Using Phones while Flying: The Era of Internet 39,000 Feet in the Air

  Anyone who has ever flown on a commercial airline will know that prior to takeoff, flight attendants require passengers to turn off all electronic devices such as cell phones, laptops and video game consoles. On Chinese flights, however, passengers are not allowed to use their phones at any point during the flight, even on airplane mode. This strict rule has been imposed for decades, but is just now being lifted. Recently, the Civil #Aviation Administration of China (#CAAC) released its Guidelines for the Evaluation of the Use of Portable Electronic Device PEDs in Aircraft, providing specific requirements and guidance for airlines in validating and assessing the use of on-board portable electronic devices.

  Whether or not the electromagnetic signals of electronic equipment actually affect flights has been heavily debated across the world. After further researching the issue, the United States, Singapore, Australia and several other countries lifted cell phone bans and chose to let airlines independently decide on the usage of electronic devices during flights.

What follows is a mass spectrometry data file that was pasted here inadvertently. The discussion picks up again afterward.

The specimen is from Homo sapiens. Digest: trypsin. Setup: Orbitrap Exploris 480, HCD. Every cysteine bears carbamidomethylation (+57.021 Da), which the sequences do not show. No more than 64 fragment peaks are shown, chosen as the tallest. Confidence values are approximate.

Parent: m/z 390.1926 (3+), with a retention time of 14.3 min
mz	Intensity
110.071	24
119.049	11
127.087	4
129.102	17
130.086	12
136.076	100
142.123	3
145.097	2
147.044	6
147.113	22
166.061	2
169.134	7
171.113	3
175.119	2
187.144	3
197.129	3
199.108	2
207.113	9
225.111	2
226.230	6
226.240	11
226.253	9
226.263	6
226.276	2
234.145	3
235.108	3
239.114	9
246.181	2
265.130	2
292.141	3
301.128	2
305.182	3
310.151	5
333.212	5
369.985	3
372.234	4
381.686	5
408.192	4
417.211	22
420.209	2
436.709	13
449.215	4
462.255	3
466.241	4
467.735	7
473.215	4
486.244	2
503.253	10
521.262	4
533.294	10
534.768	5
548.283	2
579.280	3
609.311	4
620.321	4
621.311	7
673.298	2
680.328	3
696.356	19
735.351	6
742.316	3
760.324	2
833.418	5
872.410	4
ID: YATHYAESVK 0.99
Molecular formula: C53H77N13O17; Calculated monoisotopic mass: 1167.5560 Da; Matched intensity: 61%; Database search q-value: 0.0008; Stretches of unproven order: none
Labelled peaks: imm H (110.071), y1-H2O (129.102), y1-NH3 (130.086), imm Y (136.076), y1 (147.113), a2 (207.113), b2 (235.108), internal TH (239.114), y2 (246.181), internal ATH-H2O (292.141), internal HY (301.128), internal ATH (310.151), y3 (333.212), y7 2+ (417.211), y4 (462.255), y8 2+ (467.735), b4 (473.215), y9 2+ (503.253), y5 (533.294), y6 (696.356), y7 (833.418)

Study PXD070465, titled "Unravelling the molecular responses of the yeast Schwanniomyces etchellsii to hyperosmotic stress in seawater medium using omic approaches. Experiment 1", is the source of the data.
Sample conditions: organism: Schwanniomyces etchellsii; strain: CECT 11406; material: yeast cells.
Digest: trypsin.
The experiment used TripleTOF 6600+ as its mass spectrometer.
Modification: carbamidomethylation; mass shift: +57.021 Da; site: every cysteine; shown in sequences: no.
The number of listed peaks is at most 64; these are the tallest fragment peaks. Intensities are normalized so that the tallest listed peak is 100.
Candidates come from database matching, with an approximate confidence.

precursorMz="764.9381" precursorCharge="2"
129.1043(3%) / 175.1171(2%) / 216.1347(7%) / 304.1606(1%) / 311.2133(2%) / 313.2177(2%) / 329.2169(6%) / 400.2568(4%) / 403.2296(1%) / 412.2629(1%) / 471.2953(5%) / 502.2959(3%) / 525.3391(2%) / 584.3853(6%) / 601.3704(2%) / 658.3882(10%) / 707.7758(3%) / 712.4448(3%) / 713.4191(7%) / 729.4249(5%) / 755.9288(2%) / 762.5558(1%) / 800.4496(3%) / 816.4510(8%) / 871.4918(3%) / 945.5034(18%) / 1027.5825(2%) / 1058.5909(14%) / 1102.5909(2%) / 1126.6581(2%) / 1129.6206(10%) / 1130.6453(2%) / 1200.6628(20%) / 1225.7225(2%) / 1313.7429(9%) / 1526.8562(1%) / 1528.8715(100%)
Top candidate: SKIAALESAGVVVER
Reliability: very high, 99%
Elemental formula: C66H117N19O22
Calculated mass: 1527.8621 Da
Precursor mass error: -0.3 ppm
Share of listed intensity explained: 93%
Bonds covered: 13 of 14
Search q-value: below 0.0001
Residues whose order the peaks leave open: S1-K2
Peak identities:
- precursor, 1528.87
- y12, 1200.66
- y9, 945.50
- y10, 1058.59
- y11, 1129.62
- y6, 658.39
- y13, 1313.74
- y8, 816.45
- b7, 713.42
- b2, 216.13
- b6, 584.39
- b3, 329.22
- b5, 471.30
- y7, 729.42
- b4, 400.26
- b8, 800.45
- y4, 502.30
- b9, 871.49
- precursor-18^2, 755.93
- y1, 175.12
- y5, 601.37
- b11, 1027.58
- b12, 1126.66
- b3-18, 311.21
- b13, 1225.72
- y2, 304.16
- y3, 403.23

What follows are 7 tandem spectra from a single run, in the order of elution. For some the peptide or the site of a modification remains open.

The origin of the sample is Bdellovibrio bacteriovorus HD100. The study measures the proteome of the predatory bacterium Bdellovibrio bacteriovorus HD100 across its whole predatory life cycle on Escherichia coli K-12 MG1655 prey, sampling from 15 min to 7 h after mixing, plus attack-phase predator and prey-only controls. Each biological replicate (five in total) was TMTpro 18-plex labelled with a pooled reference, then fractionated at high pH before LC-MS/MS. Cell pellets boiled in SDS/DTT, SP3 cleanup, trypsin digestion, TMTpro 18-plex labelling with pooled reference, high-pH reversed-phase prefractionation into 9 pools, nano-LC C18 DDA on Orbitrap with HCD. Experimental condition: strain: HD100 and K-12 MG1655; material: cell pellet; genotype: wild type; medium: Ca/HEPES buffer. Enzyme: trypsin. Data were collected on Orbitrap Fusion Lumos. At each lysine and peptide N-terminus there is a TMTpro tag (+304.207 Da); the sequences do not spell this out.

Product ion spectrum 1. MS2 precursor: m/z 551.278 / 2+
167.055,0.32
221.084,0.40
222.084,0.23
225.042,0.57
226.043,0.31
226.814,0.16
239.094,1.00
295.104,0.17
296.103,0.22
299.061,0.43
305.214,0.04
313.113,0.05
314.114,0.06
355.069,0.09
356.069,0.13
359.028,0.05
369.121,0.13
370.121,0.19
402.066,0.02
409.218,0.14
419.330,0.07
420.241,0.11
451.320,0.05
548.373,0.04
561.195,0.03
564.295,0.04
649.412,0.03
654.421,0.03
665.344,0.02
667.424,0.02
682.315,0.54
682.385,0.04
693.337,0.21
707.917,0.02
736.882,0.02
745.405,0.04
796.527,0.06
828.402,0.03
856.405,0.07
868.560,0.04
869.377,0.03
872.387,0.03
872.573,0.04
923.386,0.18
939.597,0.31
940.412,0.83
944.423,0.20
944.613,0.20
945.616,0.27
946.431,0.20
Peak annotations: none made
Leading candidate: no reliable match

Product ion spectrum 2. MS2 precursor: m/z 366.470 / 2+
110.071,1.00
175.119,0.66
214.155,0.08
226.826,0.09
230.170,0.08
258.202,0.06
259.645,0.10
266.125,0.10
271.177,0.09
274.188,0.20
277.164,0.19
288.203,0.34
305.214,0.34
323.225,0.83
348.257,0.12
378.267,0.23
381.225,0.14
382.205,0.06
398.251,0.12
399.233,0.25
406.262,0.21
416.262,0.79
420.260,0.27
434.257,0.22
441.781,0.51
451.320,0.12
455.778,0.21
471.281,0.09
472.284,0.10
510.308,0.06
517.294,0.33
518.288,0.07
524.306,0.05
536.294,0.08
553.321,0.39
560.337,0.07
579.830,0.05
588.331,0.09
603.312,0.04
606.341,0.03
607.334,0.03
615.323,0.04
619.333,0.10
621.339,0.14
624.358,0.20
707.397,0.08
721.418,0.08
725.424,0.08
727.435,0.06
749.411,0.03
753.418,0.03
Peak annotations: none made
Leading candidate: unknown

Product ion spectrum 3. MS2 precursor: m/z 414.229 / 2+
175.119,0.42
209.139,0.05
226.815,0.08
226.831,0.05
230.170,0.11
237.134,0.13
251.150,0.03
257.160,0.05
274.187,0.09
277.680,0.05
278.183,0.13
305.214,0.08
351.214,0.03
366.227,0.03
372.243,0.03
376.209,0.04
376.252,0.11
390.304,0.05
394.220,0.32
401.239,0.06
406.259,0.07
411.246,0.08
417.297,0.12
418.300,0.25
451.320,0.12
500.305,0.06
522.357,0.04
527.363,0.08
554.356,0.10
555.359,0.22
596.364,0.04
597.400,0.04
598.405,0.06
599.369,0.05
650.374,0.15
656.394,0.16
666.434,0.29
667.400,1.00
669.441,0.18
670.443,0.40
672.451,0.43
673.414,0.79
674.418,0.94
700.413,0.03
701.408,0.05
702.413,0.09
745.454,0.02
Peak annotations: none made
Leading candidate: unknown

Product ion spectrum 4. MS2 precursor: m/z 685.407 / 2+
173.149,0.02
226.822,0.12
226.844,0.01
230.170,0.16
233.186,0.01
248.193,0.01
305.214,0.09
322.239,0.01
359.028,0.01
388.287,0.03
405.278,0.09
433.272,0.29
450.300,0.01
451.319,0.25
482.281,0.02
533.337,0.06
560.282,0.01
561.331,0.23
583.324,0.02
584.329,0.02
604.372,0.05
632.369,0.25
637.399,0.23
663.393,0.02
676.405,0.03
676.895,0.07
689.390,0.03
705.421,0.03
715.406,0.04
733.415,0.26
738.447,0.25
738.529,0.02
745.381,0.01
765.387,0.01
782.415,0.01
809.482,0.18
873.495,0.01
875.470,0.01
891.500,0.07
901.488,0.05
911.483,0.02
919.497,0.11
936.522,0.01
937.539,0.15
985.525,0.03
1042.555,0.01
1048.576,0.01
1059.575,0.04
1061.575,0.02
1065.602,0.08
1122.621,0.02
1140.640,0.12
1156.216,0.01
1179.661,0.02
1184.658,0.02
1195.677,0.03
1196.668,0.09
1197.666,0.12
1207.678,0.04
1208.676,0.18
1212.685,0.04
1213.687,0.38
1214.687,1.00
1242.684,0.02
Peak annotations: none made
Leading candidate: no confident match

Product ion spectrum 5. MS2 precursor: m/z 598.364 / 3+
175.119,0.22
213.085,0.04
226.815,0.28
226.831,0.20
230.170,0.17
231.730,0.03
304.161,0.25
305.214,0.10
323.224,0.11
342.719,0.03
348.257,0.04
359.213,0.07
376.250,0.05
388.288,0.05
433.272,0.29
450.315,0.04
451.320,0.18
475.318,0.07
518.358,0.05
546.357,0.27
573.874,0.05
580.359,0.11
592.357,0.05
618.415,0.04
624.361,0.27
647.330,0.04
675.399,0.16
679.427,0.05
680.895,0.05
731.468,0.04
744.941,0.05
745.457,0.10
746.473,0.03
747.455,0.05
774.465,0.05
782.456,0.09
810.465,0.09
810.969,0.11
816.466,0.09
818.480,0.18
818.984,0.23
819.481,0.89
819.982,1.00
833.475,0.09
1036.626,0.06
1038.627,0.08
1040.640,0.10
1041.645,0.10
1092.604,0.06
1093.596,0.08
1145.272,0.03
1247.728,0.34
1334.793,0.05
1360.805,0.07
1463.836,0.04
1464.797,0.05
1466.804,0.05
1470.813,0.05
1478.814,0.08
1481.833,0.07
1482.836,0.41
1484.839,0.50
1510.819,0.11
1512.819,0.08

Since 2013, several civil aviation airlines in China have launched Wi-Fi service. However, the experience of using Internet while in the air has largely been unsatisfactory due to limited access and slow connection speeds. The CAAC’s lift of the ban will allow for improvements to be made on this front and is expected to transform passengers’ flight experiences. In recent years, particularly with the rapid development of China's high-speed railways, many customers have taken advantage of alternative transportation methods and relied less solely on flying. Improvements to the civil aviation transport industry will undoubtedly establish new and differentiated competitive advantages.

  Last year, Chinese airlines exceeded 488 million passengers, and the average route time was about 2.5 hours. Enriching the quality of internet service while flying will be the next major challenge. By seizing this 1-billion-yuan consumer market and giving passengers more entertainment and leisure options during flights, the Chinese civil aviation industry will usher in another golden period of development.

Satpro Measurement and Control Technology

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